Wednesday, 15 August 2012

The Great Ealing Film Challenge 95 (and FINAL): Passport to Pimlico (1949)

And so, it came to an end. Not with a whimper, but with a bang: Passport to Pimlico, one of the best known ‘Ealing comedies’, one of the films that (it is claimed) speaks for the whole of the studio’s output and thematic interests, and one of the films that first sparked my love of Ealing many years ago. It remains a film of its time and place but, watching it during a time of British recession and austerity, it is also a film that can still provide a satirical edge to events, over sixty years on.

When an unexploded bomb (which is supposed to be the final one in London, until another one is found: a small comment on the fragility of fame/notoriety that echoes through the rest of the film) reveals a hidden treasure trove, the inhabitants of Miramont Place, Pimlico discover the land they live on is actually owned by the Duke of Burgundy. The local’s realisation that they are now Burgundians (and not bound by British law) is a beautifully structured piece of cinema that starts with the individual realisation of bank manager Mr Wix (Raymond Huntley), which spreads through other characters, ending up in a communal ‘knees up’ around the piano in the local, a ripping up of ration booklets, and a rejection of traditional authority figures. Because this is Ealing, such excesses are not without their problems: as the bureaucracy of Whitehall rolls over them, Miramont Place suffers from an influx of spivs and black marketeers, the imposition of strict border controls and immigration, and the cessation of basic amenities (water, electricity, food).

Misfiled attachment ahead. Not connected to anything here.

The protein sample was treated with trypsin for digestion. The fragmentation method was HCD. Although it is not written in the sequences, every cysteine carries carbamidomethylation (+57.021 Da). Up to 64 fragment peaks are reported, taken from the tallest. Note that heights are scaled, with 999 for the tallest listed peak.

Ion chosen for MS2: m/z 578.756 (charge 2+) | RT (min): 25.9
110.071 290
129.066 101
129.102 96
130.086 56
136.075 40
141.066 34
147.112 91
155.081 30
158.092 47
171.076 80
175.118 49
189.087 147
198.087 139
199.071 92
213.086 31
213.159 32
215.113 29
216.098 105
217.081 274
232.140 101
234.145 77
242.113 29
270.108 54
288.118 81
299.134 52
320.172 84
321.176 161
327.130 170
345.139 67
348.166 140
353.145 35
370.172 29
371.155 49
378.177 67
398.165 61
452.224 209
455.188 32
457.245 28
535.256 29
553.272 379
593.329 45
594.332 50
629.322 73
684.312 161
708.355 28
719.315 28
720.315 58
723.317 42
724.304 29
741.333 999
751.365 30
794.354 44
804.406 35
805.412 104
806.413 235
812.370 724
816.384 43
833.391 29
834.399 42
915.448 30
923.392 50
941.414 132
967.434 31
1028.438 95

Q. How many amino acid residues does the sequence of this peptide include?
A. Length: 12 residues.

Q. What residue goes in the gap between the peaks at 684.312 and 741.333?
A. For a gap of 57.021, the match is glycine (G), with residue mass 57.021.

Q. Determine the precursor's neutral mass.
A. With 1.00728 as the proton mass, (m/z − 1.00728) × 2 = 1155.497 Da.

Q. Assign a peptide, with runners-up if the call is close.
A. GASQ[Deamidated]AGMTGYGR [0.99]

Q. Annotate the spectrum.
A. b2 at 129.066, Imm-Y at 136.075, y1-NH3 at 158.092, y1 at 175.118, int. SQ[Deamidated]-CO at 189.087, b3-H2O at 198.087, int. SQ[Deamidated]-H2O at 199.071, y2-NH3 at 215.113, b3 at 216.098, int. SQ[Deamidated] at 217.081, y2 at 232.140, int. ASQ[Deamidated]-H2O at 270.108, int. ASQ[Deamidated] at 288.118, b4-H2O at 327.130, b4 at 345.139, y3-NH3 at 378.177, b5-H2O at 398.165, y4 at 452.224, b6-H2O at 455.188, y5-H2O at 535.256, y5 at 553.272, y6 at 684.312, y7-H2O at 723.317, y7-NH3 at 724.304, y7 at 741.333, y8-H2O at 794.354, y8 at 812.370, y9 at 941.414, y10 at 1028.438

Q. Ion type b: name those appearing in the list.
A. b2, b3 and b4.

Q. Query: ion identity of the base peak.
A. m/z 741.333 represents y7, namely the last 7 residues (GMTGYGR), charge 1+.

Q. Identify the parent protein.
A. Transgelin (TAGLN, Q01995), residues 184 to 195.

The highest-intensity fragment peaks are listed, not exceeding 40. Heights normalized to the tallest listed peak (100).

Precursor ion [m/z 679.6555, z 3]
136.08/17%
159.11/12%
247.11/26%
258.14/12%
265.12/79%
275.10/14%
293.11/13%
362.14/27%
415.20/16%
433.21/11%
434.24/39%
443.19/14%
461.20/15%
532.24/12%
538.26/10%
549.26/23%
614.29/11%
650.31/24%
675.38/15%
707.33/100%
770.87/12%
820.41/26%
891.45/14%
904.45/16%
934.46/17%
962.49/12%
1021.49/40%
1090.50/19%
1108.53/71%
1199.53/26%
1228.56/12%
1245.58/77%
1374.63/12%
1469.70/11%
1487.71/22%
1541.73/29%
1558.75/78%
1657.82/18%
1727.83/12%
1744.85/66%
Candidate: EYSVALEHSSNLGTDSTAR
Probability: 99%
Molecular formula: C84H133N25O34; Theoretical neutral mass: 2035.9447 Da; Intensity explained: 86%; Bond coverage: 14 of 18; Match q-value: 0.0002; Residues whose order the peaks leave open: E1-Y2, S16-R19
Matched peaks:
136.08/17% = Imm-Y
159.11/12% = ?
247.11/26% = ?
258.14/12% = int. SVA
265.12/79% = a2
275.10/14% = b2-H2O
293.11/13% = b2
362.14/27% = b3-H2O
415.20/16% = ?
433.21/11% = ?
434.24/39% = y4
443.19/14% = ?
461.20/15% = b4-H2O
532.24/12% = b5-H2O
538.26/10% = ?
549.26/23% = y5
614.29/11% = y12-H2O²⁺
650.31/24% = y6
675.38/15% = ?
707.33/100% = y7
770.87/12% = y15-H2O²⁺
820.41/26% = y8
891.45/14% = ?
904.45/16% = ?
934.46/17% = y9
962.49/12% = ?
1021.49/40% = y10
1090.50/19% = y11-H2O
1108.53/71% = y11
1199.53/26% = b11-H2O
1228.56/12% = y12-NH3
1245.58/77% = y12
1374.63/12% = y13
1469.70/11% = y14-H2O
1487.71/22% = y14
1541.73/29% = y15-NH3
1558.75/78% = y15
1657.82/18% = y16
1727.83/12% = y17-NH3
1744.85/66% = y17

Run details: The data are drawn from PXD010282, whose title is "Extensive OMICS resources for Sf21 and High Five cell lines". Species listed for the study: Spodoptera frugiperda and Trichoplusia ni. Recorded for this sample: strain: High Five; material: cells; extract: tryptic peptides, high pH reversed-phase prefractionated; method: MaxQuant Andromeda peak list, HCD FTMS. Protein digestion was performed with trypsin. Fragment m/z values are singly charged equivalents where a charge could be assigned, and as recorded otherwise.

One of the things that this Challenge has revealed is that Ealing Studios was fascinated with the world beyond Britain’s borders: whether that was expressed through literal border crossings in Johnny Frenchman (1945) or Against the Wind (1948), or completely foreign-set narratives such as Saraband for Dead Lovers (1948) or His Excellency (1952). Here, the introduction to the film suggests a continental or Latin setting, with salsa music playing, a fan turning: a seemingly foreign location. That this turns out to be England in a heat-wave (revealed through a camera shot that pulls back over Molly Reeve (Jane Hylton) sunbathing on the roof, tilts down to reveal the fish shop beneath, pans across past the pub door, and gazes down the street) is just one of the visual and thematic misdirections that the film offers to its audience. It also points to the inherently playful nature of this film, and of the studio more broadly.